MTA May Need Another Fare Hike, State Official Warns
Nov 9, 2017
Something may be arriving ahead of schedule, and it’s not your train.
In a report released Thursday, State Comptroller Tom Dinapoli says the MTA desperately needs funding and that a feud between the city and state could leave commuters paying the price.
The audit finds that unless Gov. Andrew Cuomo and Mayor Bill de Blasio solve their $800 million dispute over transit funding, “the system could deteriorate further, and fares and tolls could increase faster than already planned by the MTA.”
“I think the risk is very real,” said riders' advocate Nick Sifuentes. “If we don’t have an actual solution to fund the MTA, it’s going to be on the backs of riders.”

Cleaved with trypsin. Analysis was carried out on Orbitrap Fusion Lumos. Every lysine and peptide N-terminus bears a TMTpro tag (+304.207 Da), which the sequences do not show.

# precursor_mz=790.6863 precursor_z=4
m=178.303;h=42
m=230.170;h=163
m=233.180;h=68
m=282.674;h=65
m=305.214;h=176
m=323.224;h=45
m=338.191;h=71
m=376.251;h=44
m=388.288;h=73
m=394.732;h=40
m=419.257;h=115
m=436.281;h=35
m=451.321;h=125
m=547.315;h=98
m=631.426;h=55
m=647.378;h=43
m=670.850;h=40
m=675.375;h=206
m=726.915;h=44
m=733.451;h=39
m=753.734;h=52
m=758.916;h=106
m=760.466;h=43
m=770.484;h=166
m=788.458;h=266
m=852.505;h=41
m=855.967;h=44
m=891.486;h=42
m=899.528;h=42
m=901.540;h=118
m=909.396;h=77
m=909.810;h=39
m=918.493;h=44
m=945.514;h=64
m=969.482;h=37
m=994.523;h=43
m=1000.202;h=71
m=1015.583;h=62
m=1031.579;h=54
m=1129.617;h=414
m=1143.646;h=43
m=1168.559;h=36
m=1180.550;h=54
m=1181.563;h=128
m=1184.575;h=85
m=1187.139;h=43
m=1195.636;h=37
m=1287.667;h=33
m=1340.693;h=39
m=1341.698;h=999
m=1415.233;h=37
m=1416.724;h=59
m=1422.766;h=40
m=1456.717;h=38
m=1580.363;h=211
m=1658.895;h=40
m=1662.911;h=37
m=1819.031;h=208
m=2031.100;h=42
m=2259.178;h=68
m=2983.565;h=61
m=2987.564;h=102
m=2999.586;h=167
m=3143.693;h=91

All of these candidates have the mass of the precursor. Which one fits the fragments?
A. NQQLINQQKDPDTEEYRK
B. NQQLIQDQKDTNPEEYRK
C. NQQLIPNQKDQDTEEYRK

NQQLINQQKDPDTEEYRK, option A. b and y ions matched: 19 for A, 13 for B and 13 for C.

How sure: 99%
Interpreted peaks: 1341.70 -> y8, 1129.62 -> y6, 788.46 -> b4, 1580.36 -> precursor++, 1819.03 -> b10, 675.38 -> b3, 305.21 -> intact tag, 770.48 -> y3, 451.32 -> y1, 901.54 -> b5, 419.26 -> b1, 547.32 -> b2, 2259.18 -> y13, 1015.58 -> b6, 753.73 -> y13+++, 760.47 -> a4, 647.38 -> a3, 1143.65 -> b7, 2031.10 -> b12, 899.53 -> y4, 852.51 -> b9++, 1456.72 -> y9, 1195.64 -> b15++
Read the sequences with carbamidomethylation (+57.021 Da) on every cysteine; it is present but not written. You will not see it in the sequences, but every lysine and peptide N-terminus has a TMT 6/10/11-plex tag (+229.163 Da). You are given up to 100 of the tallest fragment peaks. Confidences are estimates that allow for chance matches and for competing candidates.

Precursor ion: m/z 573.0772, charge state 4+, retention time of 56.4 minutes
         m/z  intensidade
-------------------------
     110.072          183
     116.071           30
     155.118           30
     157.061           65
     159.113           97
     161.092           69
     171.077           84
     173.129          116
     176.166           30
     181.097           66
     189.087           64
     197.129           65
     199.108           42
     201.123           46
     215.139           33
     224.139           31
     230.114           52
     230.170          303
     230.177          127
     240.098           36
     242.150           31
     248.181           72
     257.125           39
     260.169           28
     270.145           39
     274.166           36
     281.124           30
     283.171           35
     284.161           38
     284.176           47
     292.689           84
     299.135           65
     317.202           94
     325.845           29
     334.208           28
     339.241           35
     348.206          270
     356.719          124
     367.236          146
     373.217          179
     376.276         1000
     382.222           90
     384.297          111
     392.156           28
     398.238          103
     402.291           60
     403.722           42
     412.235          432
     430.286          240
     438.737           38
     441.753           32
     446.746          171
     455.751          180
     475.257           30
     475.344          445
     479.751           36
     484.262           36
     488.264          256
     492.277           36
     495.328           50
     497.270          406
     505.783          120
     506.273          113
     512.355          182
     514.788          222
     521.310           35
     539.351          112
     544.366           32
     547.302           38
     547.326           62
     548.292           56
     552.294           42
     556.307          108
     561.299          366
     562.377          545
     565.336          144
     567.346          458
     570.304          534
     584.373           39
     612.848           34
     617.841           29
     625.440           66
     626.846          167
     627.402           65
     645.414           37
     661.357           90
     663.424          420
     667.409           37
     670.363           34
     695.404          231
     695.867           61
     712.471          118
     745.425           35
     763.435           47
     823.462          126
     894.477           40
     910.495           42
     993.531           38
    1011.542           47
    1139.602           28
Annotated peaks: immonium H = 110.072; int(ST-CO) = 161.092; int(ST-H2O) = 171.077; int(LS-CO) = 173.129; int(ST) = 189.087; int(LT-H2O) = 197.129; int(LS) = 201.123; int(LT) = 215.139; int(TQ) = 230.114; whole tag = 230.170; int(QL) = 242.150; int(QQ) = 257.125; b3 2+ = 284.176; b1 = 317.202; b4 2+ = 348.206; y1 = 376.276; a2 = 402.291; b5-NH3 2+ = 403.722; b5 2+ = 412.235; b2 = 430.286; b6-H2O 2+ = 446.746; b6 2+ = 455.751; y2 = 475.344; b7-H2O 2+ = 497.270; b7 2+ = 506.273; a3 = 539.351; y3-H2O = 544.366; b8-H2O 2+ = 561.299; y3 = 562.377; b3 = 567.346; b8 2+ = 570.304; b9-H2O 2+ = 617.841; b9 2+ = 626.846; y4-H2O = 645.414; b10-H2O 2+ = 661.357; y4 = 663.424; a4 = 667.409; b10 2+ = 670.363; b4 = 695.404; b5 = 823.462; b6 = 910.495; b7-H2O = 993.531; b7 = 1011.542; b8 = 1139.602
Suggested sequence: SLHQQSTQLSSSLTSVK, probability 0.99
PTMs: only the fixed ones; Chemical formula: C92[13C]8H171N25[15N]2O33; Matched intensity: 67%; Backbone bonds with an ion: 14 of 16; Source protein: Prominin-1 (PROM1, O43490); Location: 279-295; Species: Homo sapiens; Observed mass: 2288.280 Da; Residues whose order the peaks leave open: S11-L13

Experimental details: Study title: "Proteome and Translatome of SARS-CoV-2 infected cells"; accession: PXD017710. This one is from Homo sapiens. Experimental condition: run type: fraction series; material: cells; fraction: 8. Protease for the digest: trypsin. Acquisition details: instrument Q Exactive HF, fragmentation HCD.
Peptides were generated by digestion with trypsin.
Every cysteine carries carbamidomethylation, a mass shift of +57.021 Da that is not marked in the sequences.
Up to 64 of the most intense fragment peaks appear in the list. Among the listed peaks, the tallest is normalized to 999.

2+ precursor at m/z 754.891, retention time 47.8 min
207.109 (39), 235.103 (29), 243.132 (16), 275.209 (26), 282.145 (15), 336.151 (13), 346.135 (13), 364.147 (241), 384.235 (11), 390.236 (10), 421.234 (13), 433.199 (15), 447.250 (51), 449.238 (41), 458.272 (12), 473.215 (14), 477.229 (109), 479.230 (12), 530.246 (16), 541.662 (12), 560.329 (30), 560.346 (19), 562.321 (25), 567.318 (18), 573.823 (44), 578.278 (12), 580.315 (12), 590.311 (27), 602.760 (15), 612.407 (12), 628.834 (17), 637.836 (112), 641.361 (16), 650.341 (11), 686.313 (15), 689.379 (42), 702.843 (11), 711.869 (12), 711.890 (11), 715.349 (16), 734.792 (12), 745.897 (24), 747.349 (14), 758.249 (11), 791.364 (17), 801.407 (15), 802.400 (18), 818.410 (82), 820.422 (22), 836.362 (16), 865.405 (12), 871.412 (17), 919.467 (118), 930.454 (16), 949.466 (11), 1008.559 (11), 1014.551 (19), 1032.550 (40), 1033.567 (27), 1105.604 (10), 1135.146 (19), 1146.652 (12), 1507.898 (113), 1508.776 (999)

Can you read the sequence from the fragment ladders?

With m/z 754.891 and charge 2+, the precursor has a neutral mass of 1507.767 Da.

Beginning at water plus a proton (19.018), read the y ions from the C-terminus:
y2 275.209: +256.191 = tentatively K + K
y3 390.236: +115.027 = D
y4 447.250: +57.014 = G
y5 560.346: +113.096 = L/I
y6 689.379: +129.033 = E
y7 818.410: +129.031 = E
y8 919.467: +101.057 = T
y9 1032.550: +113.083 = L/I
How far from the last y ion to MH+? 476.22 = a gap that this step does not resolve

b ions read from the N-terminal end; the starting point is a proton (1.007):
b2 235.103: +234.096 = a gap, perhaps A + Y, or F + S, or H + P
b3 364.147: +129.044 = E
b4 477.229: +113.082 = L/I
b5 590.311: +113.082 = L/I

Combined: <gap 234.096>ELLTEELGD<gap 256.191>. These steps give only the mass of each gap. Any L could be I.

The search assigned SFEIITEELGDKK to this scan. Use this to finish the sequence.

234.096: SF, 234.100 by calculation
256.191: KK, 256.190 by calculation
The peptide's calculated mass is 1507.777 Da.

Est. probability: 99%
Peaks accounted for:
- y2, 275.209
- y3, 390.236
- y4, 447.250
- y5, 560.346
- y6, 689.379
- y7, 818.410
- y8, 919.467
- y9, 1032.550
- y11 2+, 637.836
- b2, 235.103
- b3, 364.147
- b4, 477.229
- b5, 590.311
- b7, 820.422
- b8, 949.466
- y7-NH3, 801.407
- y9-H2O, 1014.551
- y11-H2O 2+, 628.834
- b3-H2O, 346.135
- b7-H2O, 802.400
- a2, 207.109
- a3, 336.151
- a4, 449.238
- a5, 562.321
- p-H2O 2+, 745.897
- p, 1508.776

MTA Chairman Joe Lhota called the report a scare tactic.
“Funding subway repairs will not come on the backs of riders and the comptroller is fear-mongering by injecting unplanned fare increases into the public discourse,” Lhota said.
Dinapoli responded to Lhota, saying the report provides “a reality check.”
“I don’t think it has anything to do with fear mongering,” Dinapoli said. “It’s saying, folks, we really have an issue here, let’s come together.” Riders have already been told there may be a fare hike coming in 2019. Even if the funding problem is resolved, Dinapoli’s report says the MTA still needs billions of dollars to fix the signals and switches that caused so many issues for riders this year.
Sifuentes says the one silver-lining of the report is that those in charge seem to have finally gotten the message.
“The governor is talking about congestion pricing. We hear the mayor talking about a millionaire’s tax. I think they’re aware of the state of the crisis and trying to solve it,” Sifuentes said.